Drying – This is the grafting phase where we work with everything we have previously planned. Here we try to gain access to systems, move sideways, increase opportunities, collect more data, and maintain access to innovation As I mentioned earlier, AI and ML can help by doing showing good to set goals, but they can also simultaneously consume someone. The results of these exploits can be fed back into the AI ​​model, which can lead to previously unconsidered exploit options or new exploit strategies

There are already open source tools on the market that combine the functionality of the first three steps of this approach such as Deep Exploit ( This is a trick that works completely penetration testing tool that uses machine learning not only enhances the information gathering step but also vulnerabilities It is also for exploitation.

Reports – During this phase, a report with detailed information about issues, risk factors and recommendations identified is generated and distributed to penetration testing client AI and ML.

The future of admissions testing lies in the use of AI to streamline assessments and improve the accuracy of results. However, it is also important to understand that pen testers should still use their experience and knowledge to decide which is the best one to ultimately test.

  1. Digital Payments

India has seen tremendous growth in digital payments in recent times. The transition from cash to cryptocurrencies has been dramatic, though not stable. People across India, including tier II and III cities, are making the switch and doing mobile banking or e-banking through unified payment interface (UPI), Aadhaar-enabled payment system (AePS), internet banking, and other means . . . . The adoption of wallets has raised the bar in the fintech industry and provides another layer of transparency in the transaction chain. But the rise in security threats, data breaches and cyberattacks has also increased consumer anxiety. Whether a physical transaction was secure or not is another matter for discussion, but digital vigilance is important.

Digital payments are here to stay

According to a recent report, India’s digital payments industry is set to grow to $700 billion by 2022. Another data from National Payments Corporation of India (NPCI) said digital payments worth Rs in October. Transactions were recorded through UPI These statistics are an indication that digital connectivity is here for a long time. The financial initiatives put in place by NPCI, especially during the lockdown phase, led to the adoption of digital payments in the country.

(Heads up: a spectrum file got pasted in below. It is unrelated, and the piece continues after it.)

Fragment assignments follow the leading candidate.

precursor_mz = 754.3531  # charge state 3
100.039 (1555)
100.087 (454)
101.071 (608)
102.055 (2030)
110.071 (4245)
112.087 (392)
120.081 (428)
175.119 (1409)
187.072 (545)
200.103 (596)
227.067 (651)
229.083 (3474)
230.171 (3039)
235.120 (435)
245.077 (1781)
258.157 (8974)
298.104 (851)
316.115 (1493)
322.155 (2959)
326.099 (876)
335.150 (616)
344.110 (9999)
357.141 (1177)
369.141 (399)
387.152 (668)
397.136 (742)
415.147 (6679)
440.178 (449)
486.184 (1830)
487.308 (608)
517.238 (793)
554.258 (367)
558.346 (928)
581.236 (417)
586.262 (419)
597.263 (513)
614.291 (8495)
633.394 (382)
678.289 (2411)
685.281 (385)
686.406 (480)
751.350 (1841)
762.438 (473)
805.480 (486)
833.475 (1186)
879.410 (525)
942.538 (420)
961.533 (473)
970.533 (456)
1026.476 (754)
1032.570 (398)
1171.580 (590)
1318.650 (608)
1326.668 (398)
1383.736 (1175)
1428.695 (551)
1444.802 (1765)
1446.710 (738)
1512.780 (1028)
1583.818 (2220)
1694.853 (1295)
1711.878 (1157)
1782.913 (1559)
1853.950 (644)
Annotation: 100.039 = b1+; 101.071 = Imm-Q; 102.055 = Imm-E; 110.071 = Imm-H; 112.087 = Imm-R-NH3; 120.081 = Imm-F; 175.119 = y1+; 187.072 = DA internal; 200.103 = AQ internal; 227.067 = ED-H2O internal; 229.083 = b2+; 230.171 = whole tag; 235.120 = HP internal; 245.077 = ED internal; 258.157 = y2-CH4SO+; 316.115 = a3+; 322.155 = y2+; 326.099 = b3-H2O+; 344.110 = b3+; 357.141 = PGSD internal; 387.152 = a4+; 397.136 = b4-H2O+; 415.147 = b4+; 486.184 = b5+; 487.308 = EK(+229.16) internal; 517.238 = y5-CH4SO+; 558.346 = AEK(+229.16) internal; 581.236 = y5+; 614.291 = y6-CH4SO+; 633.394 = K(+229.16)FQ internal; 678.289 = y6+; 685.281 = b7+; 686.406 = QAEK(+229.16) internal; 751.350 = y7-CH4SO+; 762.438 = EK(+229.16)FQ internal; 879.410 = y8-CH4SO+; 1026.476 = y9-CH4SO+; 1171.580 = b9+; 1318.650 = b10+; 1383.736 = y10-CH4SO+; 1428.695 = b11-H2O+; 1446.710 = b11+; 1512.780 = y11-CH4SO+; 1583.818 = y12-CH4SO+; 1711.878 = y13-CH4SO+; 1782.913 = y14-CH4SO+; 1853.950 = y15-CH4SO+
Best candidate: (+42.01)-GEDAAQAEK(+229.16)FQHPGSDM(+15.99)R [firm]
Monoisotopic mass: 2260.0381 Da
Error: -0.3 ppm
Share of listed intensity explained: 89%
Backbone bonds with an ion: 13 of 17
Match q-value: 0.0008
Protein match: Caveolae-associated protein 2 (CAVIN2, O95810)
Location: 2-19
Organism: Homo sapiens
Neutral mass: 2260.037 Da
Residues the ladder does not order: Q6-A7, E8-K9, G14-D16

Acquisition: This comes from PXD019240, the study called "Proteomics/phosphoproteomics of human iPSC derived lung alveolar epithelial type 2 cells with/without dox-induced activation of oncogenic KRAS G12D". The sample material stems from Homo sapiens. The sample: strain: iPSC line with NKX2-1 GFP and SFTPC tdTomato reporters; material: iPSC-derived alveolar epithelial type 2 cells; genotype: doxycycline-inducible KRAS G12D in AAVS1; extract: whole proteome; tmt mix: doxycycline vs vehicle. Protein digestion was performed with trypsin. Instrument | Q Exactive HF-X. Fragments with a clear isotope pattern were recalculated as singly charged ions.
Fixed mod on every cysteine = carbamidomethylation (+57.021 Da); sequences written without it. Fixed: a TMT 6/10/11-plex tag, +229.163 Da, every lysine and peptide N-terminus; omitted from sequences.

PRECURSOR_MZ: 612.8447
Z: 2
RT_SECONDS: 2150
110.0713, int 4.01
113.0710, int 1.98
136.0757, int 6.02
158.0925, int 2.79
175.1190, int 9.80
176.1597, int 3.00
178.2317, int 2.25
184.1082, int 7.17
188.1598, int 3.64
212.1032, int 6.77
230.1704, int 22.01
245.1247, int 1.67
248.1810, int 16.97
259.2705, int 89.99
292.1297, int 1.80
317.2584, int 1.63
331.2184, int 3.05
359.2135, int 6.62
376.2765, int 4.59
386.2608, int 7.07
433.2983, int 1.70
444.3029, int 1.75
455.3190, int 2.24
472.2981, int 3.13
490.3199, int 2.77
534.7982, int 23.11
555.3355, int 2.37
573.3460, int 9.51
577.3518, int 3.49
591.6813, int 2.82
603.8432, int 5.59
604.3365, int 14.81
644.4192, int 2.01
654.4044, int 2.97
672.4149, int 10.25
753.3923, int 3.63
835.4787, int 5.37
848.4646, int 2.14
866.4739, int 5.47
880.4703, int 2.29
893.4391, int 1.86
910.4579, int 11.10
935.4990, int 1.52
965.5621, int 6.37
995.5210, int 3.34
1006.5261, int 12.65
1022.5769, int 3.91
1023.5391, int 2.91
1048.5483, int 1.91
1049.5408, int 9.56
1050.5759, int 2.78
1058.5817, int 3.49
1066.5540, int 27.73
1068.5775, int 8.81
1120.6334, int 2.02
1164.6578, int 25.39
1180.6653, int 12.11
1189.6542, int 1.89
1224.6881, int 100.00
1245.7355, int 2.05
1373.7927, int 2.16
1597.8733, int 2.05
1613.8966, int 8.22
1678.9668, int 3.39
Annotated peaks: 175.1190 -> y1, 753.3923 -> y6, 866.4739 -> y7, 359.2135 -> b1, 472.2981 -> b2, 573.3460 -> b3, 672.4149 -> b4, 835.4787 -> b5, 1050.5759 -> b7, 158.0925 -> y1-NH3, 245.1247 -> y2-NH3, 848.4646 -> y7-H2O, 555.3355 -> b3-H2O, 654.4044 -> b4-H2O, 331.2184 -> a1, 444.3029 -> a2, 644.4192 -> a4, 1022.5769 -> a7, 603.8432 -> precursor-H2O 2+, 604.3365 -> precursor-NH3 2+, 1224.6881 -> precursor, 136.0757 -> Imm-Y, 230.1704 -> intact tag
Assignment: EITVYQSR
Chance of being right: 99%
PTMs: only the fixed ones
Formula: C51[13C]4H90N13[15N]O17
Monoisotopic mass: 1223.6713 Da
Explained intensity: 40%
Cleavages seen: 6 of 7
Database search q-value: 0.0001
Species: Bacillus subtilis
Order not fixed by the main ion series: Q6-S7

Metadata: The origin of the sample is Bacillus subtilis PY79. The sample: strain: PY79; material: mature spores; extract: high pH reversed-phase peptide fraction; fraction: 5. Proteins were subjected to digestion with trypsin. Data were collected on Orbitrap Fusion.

Most Indians have actively adopted digital banking and transformed their payment methods through digital. Its usage has expanded through the convenience of online shopping, online education and online banking systems, to name a few.

The internet is an open place

India has been a cash-based economy for decades, and the transition to digital has not been easy. Risk rates have been greatly increased due to lack of digital literacy and knowledge. Being online increases the risk of vulnerability. The Senate pointed out that more than 2.9 million incidents of digital banking were reported by 2020, involving techniques such as phishing, ransomware attacks, cyber espionage, distributed denial of service (DDoS), viruses, spoofing and website hacking . . . . Throughout the pandemic, hackers used other techniques to play on people’s emotions and vulnerabilities. From sending fraudulent messages for COVID-19 medical assistance and payments to selling fake oximeters, COVID medicines and oxygen cylinders to even conducting vaccination tours, they missed no opportunity to deceive people. The Delhi Police Cyber ​​Cell received an estimated crore of rupees in the second wave.

Best practices to mitigate security threats

Like all other activities on the Internet, digital communication is vulnerable to attacks that can compromise your security and privacy. To avoid falling into such situations, we suggest a few steps to help you stay safe from cyber threats when making digital payments.

Personal Protective Equipment:
  • Always try to use your own device to make digital payments because using others devices can be very risky
  • Do not open links shared from unknown persons or sites that you don’t know of.
  • Regularly check your financial activities and statements to get updated about you transactions
Password Security Features:
  • Use One Time Password as much as you can.
  • Keep Changing passwords on regular basis and do not use the same password at different places
Payment verification security measures:
  • Always use 2FA – two-factor authentication for transactions.
  • Attempting to bypass the biometric authentication process.
  • Avoid storing card information on websites.
Technical Security Features:
  • Always work with PCI DSS compliant vendors.
  • Always check SSL encryption on payment pages.
  • Always update antivirus software.